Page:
North and Central Florida have an abundant surface water system comprised of springs, creeks, rivers, and lakes. These crisscross each other like vessels to transport the lifeblood of this area. These water systems support the natural cycles of nutrients and water and also form wildlife habitats. With nourishment from local water systems, various natural environments include riverine forests, swamps, and prairies. Since the mid-nineteenth century, the beauty of these natural environments has attracted tourists to enjoy these semi-tropical landscapes. River sightseeing and fishing were popular activities for visitors in the nineteenth and early twentieth centuries. By taking steamboats on the Ocklawaha River and Silver Springs, tourists achieved an immersive experience as they viewed cypress, Spanish moss, and flamingos, as suggested by William Aiken Walker’s painting Ocklawaha River, Sternwheeler. The natural landscapes surrounding the water systems in North and Central Florida have provided intellectual and spiritual inspiration for many artists visiting the region. Winslow Homer created a dramatic scene depicting local species during his fishing trip to Homosassa; Herman Herzog captured the fantastic spectacle of natural phenomena related to water systems near Gainesville; Martin Johnson Heade recorded a harmonious landscape in the wetlands close to Ocala. Under the painting brush of these artists, the waters in North and Central Florida appear calm, dark, and lustrous.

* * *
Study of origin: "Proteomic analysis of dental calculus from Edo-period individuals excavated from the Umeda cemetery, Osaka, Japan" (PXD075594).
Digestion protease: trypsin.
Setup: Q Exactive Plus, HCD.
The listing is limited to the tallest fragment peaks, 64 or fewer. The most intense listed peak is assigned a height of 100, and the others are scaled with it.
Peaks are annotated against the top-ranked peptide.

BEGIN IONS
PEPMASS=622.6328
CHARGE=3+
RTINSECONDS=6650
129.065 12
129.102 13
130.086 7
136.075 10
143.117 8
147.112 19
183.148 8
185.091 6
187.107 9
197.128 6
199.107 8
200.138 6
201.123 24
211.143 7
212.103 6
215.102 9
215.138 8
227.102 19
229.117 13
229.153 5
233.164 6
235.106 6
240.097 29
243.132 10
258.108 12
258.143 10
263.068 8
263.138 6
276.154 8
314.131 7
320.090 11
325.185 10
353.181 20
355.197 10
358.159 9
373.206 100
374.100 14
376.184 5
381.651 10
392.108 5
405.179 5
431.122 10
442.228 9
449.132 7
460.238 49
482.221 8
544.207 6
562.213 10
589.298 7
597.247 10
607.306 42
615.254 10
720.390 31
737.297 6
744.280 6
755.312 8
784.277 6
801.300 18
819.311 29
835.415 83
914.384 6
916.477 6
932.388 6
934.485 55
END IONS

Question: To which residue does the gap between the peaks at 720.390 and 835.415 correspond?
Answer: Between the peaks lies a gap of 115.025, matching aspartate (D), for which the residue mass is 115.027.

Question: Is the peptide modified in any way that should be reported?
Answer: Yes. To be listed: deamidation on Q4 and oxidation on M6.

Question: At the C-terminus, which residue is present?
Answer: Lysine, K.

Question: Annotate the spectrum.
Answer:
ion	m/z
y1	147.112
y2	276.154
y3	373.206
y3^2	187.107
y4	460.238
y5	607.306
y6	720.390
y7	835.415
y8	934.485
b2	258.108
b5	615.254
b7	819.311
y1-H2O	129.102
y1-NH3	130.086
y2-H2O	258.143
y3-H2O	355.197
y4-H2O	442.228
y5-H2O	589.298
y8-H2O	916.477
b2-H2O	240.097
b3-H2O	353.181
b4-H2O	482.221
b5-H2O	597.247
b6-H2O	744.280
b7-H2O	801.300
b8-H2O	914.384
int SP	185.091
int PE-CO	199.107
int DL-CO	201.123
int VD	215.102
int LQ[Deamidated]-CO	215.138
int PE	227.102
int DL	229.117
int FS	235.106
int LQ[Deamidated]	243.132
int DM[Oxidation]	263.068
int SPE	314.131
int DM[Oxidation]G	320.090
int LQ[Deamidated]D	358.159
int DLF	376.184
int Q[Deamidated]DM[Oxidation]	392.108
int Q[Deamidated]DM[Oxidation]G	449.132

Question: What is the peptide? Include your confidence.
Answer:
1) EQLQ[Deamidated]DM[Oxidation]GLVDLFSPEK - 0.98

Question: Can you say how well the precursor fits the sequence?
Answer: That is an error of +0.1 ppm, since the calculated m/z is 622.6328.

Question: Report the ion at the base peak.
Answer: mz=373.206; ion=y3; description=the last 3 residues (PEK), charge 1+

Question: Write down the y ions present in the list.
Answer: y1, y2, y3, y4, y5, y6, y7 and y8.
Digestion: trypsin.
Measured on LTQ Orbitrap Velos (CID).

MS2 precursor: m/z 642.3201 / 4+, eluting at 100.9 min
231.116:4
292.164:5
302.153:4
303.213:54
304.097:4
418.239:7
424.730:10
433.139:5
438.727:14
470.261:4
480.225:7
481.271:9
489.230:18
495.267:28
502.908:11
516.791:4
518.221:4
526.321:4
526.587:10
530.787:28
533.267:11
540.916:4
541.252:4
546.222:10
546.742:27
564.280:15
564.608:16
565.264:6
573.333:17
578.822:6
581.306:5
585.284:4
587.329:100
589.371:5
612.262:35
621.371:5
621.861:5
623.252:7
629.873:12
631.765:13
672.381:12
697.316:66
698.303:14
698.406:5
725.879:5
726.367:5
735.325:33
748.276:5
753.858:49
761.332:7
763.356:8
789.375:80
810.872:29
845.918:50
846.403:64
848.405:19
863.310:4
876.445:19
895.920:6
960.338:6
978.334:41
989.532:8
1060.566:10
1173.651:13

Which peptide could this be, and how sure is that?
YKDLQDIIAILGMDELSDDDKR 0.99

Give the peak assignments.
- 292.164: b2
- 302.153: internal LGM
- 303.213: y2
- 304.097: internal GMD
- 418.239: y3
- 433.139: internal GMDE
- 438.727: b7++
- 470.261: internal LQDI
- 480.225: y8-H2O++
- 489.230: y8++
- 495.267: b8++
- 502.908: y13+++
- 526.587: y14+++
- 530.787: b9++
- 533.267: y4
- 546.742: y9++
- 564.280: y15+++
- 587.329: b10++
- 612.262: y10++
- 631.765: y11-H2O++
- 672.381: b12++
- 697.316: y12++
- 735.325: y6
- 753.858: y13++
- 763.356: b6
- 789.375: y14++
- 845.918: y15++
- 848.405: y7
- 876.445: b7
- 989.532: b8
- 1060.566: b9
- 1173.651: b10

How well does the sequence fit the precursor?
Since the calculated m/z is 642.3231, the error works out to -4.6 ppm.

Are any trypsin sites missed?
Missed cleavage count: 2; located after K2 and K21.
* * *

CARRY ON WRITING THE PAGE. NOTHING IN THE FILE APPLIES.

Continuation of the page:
Silver Springs

Artist Unkown

Silver Springs is a group of artesian springs located in North Central Florida, just east of Ocala. As one of the first tourist attractions in Florida, river sightseeing began before the Civil War in the mid-nineteenth century. Early visitors reached the springs by traveling up the Ocklawaha River from its intersection with the St. Johns River to the Silver River. After the Civil War, visitors enjoyed taking steamboats for river sightseeing. In this oil painting, a wooden boat with a group of tourists is near a dock and a train depot that has a colorful striped white and red roof. The scene includes picturesque depictions of Black workers – possibly enslaved people –  at Silver Springs which remained segregated into the 1960s.

Sunset Near Low Creek, Florida

Herman Herzog

After Herman Herzog first visited Florida in 1884, Florida’s semi-tropical terrain and its wild and abundant vegetation occupied essential positions in his works. He painted over two hundred and fifty views of Florida before he died in 1932. His son John Herman Herzog taught chemistry at Florida Agricultural College in Lake City. In 1902, the name of the college was briefly changed to the University of Florida. In this painting, a man walks on a trail in the heavy woods bathed in a golden sunset. Many springs and aquafers feed the creek system in the Gainesville area. Today, there are 25 creeks in the area. These creek systems nourish local plants and animals and help residents drain the urban water and rainfall.

Evening, Lake Alto

Martin Johnson Heade